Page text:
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Hello everybody, I'm Miss Charlton, and I've just joined the Oak teachers to help you learn some maths.

I'm really excited about getting started.

First of all, I want to introduce you to somebody.

This is Hedwig.

Hedwig's my talk partner, when I need to practise my ideas and my mathematical thinking.

Maybe you've got someone in your house that can help you practise.

But, if not, you might have a toy like mine that you can use as your talk partner.

Now, the problem is that Hedwig loves to sleep.

She sleeps almost all day, so she often misses a lot of the learning.

So, at the end of the lesson, we're going to have to gently wake her up, and try and remind her what we've been learning all lesson.

Hopefully you can help me with that later.

Now, I've been told that you've been learning all about money, and that you're really, really good at it now.

So, I've got a super challenging lesson for us today.

Should we find out what we're going to do? Today, we're going to be using addition and subtraction in the context of money.

This is lesson six for the topic of 'Money', and you're going to need some paper and a pencil.

There are times when you're going to need to pause the video and have a go at some of the activities yourself.

Let's get started.

For today, we're going to go through our key vocabulary.

You're going to need to use your knowledge of the value of coins that you've been learning to explore some money puzzles.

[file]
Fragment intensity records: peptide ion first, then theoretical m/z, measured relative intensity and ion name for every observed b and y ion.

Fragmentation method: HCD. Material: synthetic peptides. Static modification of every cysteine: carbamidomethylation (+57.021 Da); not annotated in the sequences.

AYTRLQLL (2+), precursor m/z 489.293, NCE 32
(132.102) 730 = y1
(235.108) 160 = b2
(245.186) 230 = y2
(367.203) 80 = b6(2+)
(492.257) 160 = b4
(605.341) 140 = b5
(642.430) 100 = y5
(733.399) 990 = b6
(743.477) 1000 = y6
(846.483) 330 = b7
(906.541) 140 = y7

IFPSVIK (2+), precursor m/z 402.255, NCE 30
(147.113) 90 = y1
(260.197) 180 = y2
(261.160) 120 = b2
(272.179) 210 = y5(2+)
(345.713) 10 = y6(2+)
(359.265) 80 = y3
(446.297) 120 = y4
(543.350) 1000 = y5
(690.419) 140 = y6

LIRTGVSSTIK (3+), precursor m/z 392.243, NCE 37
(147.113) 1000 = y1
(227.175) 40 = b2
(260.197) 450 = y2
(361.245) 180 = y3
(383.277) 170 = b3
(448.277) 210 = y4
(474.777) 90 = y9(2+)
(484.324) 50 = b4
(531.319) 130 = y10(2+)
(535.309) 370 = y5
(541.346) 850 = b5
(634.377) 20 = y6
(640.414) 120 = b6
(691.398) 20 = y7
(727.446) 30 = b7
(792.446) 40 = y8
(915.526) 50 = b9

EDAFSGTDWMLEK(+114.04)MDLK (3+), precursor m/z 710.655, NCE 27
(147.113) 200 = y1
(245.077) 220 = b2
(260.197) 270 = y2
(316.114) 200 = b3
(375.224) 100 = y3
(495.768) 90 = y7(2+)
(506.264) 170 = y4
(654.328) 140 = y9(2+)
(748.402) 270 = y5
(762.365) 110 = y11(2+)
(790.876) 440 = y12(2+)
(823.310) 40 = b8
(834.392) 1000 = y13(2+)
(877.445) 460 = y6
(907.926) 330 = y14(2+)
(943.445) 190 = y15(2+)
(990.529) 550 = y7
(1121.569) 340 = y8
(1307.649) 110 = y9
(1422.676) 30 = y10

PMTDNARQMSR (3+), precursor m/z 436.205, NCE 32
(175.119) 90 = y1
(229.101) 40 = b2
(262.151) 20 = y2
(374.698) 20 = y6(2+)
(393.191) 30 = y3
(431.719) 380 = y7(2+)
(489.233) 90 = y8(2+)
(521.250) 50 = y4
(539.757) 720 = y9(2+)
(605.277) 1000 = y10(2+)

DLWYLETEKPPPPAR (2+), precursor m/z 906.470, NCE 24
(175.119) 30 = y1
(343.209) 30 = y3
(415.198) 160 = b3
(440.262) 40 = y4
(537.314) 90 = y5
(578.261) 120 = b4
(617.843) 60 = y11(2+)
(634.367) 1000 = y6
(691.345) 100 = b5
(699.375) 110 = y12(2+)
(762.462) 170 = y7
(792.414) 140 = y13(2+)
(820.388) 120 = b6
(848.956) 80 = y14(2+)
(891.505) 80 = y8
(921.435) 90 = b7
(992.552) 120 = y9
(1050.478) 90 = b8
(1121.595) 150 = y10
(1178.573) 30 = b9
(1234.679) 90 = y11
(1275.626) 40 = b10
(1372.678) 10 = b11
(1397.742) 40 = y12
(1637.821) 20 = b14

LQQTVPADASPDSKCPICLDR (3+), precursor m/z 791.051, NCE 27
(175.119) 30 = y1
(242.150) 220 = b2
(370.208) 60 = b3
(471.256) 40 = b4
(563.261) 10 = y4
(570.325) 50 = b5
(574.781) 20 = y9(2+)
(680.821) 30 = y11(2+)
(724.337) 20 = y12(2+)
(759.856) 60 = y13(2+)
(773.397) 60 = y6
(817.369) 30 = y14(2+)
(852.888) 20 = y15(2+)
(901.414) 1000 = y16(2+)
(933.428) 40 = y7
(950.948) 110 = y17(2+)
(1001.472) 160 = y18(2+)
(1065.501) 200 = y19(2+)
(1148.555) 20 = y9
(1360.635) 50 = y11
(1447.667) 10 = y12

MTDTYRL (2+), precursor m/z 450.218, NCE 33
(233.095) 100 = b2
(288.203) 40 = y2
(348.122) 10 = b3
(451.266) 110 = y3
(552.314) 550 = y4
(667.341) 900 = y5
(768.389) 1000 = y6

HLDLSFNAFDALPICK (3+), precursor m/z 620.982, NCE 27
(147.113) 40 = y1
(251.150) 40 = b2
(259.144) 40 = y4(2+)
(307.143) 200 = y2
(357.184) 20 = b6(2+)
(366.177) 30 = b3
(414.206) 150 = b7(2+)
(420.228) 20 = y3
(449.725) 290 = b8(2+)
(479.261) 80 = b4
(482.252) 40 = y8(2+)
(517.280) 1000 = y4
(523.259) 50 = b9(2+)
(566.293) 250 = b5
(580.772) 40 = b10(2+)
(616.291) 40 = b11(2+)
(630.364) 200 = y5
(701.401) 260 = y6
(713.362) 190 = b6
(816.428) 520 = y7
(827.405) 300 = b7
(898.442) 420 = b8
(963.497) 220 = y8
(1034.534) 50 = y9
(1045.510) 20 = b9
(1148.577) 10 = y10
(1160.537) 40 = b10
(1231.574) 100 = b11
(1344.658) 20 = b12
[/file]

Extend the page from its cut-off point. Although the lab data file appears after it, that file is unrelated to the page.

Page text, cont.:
You're going to need to apply your knowledge of number bonds as a strategy to solve the money puzzles, as well as your knowledge of addition and subtraction to solve the money puzzles.

Then, there'll be an independent task, and then you can check your answers.

First of all, let's go through our Star Words.

I like to punch them out, so we get our hands ready like this.

Are yours ready? We say, "Hands up, Star Words!" And we punch our Star Words out.

Value, can you do that? Add! Subtract! Column! Row! Really got great Star Words.

I don't know about you, but I need to warm up my brain a little bit.

So, let's start off with a brain teaser.

So, on my screen I can see Jenny and Charlie, and they've both got a purse with some money in it.

Jenny has got five pence in her purse, and Charlie has got two pence, and Charlie wants to know how much more he needs to have an equal amount as Jenny.

Can you have a little think about what equation you might use to work out the difference? Pause the video now if you need to and have a think.

Did you use the same equation as me? I started off with the biggest amount, that's Jenny's five pence, and I subtracted Charlie's two pence to find the difference.

Five pence subtract two pence is equal to three pence.

Did you get it? Now, I wonder if you're ready for an even bigger challenge.